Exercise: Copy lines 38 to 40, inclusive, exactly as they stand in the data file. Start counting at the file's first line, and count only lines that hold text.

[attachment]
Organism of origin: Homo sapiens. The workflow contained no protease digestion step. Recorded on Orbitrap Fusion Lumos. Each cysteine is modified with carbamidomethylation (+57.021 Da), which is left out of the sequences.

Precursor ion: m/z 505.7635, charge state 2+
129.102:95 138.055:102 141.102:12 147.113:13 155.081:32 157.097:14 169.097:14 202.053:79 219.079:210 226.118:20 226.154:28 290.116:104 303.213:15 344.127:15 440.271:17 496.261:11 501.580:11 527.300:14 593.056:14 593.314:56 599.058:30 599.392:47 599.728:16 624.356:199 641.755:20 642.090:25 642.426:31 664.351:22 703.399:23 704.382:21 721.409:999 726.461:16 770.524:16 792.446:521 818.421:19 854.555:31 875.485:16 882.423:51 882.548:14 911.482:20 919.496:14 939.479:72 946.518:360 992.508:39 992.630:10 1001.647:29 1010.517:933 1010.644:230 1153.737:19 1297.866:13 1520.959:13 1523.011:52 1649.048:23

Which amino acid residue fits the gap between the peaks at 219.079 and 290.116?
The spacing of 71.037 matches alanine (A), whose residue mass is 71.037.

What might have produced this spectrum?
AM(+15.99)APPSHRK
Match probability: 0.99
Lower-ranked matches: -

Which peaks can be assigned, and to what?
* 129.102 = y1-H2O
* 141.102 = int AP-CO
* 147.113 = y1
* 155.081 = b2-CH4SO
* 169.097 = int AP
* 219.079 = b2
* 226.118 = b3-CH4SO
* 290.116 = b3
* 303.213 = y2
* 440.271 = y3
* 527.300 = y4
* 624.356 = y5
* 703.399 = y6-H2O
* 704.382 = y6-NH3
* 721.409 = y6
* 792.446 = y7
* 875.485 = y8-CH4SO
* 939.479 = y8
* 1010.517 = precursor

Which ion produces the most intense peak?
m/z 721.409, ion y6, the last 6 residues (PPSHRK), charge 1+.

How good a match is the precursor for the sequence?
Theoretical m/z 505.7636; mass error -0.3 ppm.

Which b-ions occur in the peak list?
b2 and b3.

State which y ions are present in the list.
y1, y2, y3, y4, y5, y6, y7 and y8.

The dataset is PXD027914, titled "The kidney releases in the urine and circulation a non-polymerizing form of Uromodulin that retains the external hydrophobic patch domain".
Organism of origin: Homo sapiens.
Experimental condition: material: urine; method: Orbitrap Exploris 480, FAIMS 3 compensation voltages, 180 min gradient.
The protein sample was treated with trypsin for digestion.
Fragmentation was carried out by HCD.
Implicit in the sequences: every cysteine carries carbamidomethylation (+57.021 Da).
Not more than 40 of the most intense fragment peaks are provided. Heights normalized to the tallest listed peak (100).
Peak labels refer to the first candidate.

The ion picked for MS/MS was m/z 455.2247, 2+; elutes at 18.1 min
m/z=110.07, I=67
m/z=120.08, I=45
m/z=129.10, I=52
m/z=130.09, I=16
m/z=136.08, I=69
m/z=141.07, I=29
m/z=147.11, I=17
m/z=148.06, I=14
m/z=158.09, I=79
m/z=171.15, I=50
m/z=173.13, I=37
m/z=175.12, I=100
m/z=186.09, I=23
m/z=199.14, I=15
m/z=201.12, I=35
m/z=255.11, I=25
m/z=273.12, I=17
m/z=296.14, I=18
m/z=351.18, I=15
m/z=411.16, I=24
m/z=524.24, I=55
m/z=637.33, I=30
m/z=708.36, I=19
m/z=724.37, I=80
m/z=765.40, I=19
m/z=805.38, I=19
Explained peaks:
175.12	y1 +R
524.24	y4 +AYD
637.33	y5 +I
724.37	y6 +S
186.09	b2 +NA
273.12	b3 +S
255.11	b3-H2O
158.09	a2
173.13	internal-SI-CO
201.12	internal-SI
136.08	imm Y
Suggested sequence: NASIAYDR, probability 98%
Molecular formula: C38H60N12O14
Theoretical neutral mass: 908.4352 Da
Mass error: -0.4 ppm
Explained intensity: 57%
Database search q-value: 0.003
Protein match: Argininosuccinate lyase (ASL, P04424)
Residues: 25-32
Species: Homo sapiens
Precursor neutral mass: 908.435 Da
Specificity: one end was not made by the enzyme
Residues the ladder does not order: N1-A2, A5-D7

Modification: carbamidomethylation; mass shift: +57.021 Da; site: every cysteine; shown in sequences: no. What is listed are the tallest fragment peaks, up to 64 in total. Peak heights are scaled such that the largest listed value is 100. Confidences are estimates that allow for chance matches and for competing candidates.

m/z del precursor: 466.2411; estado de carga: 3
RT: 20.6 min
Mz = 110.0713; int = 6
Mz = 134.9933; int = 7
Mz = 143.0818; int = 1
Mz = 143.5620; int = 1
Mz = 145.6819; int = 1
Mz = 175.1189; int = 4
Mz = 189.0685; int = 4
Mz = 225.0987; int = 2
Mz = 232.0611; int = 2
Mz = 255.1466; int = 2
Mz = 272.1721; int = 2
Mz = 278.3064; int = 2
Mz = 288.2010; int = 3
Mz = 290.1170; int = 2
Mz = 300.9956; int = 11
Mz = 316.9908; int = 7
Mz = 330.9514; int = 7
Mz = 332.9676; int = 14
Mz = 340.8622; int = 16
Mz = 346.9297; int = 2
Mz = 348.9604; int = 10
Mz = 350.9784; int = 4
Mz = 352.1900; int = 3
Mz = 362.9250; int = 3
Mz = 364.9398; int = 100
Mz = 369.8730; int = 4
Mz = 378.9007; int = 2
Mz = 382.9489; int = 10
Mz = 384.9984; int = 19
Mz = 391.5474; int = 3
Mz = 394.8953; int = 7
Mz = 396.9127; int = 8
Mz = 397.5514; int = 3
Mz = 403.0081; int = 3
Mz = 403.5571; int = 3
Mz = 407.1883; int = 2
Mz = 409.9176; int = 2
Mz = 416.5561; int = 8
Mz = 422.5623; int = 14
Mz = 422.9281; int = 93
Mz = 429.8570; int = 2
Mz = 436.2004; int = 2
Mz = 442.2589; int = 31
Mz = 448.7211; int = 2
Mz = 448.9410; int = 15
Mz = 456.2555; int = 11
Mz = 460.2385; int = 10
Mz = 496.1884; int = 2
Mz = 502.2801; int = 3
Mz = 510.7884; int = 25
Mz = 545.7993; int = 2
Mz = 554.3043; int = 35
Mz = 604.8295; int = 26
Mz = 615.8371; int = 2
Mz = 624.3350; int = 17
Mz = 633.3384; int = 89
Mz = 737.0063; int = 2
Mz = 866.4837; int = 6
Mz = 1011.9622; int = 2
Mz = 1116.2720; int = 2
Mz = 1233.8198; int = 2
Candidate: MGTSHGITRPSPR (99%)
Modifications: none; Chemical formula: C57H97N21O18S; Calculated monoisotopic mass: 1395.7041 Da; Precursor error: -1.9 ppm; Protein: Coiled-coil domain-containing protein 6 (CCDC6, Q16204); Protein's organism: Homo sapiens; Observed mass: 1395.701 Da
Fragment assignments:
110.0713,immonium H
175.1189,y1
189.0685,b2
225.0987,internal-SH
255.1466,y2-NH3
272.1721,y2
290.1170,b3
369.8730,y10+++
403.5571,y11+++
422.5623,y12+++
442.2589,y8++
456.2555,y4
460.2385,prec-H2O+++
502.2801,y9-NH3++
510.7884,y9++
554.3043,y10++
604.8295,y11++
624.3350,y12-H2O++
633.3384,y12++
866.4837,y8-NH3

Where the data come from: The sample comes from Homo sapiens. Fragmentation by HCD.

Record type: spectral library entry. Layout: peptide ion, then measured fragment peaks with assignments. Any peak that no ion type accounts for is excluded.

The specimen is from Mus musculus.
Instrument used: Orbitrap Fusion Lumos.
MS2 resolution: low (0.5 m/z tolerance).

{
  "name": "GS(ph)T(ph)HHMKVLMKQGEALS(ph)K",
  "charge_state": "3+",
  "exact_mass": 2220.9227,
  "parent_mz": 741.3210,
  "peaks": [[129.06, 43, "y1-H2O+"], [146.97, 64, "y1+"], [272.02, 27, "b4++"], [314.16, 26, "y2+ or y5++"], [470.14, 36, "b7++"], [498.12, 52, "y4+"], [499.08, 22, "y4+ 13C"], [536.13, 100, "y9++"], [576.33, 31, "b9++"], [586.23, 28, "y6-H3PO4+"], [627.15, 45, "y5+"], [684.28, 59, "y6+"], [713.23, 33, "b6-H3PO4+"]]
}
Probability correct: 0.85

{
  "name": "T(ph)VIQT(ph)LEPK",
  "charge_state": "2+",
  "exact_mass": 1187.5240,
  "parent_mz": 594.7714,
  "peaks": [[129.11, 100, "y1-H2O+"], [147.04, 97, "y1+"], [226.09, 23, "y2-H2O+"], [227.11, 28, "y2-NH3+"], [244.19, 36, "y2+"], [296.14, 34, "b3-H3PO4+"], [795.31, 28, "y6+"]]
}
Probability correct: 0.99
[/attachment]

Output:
The dataset is PXD027914, titled "The kidney releases in the urine and circulation a non-polymerizing form of Uromodulin that retains the external hydrophobic patch domain".
Organism of origin: Homo sapiens.
Experimental condition: material: urine; method: Orbitrap Exploris 480, FAIMS 3 compensation voltages, 180 min gradient.